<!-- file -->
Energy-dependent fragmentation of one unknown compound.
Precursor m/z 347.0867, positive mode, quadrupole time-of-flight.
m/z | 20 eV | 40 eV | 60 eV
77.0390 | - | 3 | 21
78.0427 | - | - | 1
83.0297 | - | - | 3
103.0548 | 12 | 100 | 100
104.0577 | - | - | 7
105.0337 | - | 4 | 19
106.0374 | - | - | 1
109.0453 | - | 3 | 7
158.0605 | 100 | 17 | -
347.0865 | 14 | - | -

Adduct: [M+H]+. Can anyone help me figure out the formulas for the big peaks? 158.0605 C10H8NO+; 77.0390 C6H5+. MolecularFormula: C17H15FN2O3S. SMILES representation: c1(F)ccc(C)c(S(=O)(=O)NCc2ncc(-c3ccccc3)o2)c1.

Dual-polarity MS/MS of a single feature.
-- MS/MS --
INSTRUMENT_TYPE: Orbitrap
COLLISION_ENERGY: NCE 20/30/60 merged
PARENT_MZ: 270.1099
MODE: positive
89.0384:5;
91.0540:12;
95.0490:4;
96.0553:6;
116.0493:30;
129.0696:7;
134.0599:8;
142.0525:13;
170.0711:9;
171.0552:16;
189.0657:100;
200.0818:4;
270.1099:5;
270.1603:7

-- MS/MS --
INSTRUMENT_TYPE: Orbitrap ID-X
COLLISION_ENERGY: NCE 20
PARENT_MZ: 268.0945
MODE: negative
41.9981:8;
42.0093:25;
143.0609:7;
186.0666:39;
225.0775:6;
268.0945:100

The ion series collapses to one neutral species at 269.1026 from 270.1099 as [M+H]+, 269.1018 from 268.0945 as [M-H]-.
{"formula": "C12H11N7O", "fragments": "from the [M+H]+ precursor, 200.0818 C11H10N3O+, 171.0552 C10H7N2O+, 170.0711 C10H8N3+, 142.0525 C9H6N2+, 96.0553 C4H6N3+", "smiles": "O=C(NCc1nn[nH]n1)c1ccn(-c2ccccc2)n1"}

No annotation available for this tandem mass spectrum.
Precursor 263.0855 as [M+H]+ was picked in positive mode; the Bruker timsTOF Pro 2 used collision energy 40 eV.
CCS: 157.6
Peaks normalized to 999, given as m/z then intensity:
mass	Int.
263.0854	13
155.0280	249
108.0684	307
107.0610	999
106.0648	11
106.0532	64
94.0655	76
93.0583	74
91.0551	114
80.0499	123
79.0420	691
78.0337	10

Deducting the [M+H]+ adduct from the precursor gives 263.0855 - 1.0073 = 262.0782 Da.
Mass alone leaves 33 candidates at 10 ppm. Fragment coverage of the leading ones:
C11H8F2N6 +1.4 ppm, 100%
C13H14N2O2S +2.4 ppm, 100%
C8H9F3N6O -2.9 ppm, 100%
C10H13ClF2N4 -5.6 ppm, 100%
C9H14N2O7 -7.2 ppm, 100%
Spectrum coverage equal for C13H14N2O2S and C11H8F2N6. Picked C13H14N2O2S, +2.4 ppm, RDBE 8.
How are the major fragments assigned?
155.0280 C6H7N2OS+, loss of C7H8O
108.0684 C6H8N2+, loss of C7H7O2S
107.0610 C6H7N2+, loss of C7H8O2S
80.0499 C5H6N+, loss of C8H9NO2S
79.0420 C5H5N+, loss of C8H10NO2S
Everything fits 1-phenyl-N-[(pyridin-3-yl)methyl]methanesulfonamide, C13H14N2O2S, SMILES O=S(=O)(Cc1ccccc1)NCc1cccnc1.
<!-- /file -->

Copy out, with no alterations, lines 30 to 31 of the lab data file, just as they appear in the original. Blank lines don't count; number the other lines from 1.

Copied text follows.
171.0552:16;
189.0657:100;